The world is better together on safer internet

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Alvan Kimani (left) from Farasi lane primary school Carol Wanja(center)Cheleta primary school and Agnes Danita(right)Farasi Lane pose for a photo with their dummy tablet which they wrote what they have learn from the Safaricom Safe Internet day which was held at Michael Joseph Centre, Nairobi - Kenya.

Today marked the Safer Internet Day with a call for collaboration at a time when corporate privacy scandals, global ransomware epidemics, nation-state attacks and the regrettably fast-expanding cyber-criminal world all threaten to tear the internet apart according to Eugene Kaspersky, CEO of Kaspersky Lab.

The 2109 Safer Internet Day themed: “Together for a better internet” was certainly an apt one considering that Facebook partnered with more than 20 African NGOs for Safer Internet Day 2019.

In line with Facebook’s commitment to building a safer online world for all, it supported the Safer Internet Day with a campaign spanning 15-plus African countries. The campaign was aimed at raising awareness about Internet safety and security concerns such as cyber bullying and cyber-crime.

“We know that safety is a shared conversation, which is why we are excited to be working with so many stakeholders around the continent to make the Internet a better place,” says Sherry Dzinoreva, Public Policy Programs Lead at Facebook Africa. “Together, with Safer Internet Day as a platform, we can address emerging online concerns, so that people and especially children and the youth, can get the most from their Internet experience.”

Sherry Dzinoreva Public Policy Programs Manager Facebook EMEA and Afua Osei Co-founder She-Leads-Africa.

The campaign covers most of sub Saharan Africa, including Benin, Cameroon, the Central African Republic, Côte d’Ivoire, the Democratic Republic of Congo, Ghana, Kenya, Malawi, Mauritius, Nigeria, Senegal, South Africa, Tanzania, Uganda, Zambia and Zimbabwe.

Separately Safaricom hosted an event to mark the SID in collaboration with the Communications Authority, United Nations Children’s Fund (UNICEF), GSM Association (GSMA) and African Telecommunications Union (ATU) among others who sought to raise awareness about the opportunities presented by the internet as an enabler, but at the same time address the risks faced by young users.

“We see the internet as a resource that all children should have access to, safely. Ensuring the safety of young internet users means encouraging them, and their parents, to adopt what we’re calling the 4Rs: Respect, Responsibility, Reasoning and Resilience. In this way, they can tap into the opportunities provided by the internet, while at the same time learning how to identify and deal with the risks associated with being online including cyber-bullying, radicalization and exposure to inappropriate content,” said Sanda Ojiambo – Head of Corporate Responsibility, Safaricom.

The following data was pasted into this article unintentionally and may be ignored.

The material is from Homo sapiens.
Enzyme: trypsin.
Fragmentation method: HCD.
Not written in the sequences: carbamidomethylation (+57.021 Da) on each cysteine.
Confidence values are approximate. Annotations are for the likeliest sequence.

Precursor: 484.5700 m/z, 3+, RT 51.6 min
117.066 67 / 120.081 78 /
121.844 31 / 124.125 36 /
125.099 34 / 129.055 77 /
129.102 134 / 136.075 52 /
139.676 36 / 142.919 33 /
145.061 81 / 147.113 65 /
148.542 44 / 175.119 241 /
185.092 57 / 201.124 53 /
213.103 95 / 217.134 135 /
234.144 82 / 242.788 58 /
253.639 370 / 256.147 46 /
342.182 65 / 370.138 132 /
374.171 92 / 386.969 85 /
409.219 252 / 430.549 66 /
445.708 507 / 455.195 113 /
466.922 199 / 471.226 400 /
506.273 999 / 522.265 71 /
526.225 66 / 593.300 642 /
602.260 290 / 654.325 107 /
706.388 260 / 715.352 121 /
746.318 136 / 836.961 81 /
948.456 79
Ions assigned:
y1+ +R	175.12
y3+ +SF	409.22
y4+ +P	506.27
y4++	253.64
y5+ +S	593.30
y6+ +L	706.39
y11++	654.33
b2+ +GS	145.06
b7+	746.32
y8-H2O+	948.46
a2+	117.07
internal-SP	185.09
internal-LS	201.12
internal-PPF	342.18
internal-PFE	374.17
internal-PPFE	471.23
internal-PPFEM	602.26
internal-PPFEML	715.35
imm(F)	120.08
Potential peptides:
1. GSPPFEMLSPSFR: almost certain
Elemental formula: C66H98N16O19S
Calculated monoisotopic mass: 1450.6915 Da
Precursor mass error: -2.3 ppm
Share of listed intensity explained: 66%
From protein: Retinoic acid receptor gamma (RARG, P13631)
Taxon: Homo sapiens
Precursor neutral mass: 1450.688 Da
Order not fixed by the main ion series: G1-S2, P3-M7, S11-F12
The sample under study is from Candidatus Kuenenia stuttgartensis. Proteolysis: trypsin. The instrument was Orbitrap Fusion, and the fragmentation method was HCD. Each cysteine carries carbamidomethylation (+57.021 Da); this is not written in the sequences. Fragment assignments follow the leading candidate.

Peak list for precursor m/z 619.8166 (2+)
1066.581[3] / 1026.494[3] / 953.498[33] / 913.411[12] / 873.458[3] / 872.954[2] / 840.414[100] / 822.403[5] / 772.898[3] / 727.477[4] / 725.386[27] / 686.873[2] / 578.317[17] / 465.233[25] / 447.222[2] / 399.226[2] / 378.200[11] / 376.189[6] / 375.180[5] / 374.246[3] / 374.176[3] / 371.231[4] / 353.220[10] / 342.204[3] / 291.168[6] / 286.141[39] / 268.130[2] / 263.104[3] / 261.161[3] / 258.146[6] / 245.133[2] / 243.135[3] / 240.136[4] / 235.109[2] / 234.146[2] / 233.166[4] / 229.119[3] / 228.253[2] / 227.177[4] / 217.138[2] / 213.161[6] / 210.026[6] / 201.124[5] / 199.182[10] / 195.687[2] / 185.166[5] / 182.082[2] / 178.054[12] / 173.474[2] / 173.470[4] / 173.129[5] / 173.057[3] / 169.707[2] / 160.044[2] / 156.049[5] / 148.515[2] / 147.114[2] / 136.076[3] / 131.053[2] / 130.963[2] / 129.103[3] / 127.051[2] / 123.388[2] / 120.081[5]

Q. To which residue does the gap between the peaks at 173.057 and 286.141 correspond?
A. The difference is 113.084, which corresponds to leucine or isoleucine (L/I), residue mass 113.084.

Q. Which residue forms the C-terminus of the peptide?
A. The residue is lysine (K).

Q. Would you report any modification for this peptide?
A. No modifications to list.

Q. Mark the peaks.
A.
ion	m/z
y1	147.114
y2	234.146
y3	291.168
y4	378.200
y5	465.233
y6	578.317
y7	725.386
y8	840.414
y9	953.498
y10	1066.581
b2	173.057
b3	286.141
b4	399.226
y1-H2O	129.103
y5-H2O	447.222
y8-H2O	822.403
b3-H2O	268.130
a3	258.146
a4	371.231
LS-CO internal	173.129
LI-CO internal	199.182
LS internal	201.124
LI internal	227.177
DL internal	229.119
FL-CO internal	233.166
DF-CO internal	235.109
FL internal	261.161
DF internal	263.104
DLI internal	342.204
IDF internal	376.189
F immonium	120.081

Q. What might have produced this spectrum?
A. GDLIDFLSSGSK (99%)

Sanda Ojiambo, Head of Corporate Responsibility, Safaricom

 

The early concept of the internet as a tool for bringing the world closer together is being eroded, with pressure on companies and governments to shore up their defenses in the face of increasingly sophisticated threats from multiple actors said Kaspersky in an analysis.

Eugene Kaspersky, CEO Kaspersky

According to Kaspersky, the recent increased attacks against government organisations and infrastructure, as well as against supply chains and individuals, nations are placing a major demand on the need to protect citizens and industries as and the easiest way to do that is by shutting the door. “As a result, our industry – cyber-security – faces being broken up and separated along geopolitical and regulatory lines, making it much harder for us to protect anyone and everyone,” said Kaspersky.

Karsperky further noted that as trust among nations erodes, the internet risks becoming increasingly militarised, with more cyber-weapons being created to see off another country’s threats. However, there’s always a risk that those weapons can (and indeed they do) fall into the hands of cyber-criminals who have no affiliation to any nation and who instead use them simply to make money or wreak havoc, not caring about who is affected in the process.

“Cyber-criminals will relish the opportunities afforded by reduced international competition as they continue to exploit fear and innovate free of national borders,” said Kaspersky.

Cybersecurity is now faced with a choice: fragmentation and isolation – in line with nations’ shutting each other out and a breakdown of international projects; or the braver and more challenging task of increased collaboration and shared intelligence.

In his analysis, Kaspersky noted that authorities from various countries now need a united community against cyber-threats that know no borders. An open landscape that fosters a vibrant, competitive cyber-security industry leads to better technologies and stronger protection for all. Fragmentation on the other hand only disrupts our combined ability to fight back against the criminals.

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